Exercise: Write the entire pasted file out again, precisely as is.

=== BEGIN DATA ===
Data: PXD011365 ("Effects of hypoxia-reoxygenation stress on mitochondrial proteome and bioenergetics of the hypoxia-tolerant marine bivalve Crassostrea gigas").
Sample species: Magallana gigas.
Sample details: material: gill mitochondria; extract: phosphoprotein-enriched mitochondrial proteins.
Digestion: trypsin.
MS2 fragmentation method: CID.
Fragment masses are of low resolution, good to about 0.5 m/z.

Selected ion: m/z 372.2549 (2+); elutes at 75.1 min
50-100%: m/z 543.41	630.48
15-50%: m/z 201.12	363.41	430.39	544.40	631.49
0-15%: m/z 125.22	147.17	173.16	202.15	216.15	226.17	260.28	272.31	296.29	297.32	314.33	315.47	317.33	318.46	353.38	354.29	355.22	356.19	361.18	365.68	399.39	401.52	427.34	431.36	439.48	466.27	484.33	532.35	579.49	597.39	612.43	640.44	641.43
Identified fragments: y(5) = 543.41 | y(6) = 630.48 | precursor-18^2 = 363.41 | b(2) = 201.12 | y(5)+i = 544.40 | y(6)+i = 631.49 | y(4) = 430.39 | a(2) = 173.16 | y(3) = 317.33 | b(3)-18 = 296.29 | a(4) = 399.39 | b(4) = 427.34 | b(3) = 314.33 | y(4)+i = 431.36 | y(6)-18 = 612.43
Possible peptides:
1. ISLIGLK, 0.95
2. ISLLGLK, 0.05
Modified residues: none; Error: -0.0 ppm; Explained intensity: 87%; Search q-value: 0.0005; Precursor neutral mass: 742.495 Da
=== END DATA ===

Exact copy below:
Data: PXD011365 ("Effects of hypoxia-reoxygenation stress on mitochondrial proteome and bioenergetics of the hypoxia-tolerant marine bivalve Crassostrea gigas").
Sample species: Magallana gigas.
Sample details: material: gill mitochondria; extract: phosphoprotein-enriched mitochondrial proteins.
Digestion: trypsin.
MS2 fragmentation method: CID.
Fragment masses are of low resolution, good to about 0.5 m/z.

Selected ion: m/z 372.2549 (2+); elutes at 75.1 min
50-100%: m/z 543.41	630.48
15-50%: m/z 201.12	363.41	430.39	544.40	631.49
0-15%: m/z 125.22	147.17	173.16	202.15	216.15	226.17	260.28	272.31	296.29	297.32	314.33	315.47	317.33	318.46	353.38	354.29	355.22	356.19	361.18	365.68	399.39	401.52	427.34	431.36	439.48	466.27	484.33	532.35	579.49	597.39	612.43	640.44	641.43
Identified fragments: y(5) = 543.41 | y(6) = 630.48 | precursor-18^2 = 363.41 | b(2) = 201.12 | y(5)+i = 544.40 | y(6)+i = 631.49 | y(4) = 430.39 | a(2) = 173.16 | y(3) = 317.33 | b(3)-18 = 296.29 | a(4) = 399.39 | b(4) = 427.34 | b(3) = 314.33 | y(4)+i = 431.36 | y(6)-18 = 612.43
Possible peptides:
1. ISLIGLK, 0.95
2. ISLLGLK, 0.05
Modified residues: none; Error: -0.0 ppm; Explained intensity: 87%; Search q-value: 0.0005; Precursor neutral mass: 742.495 Da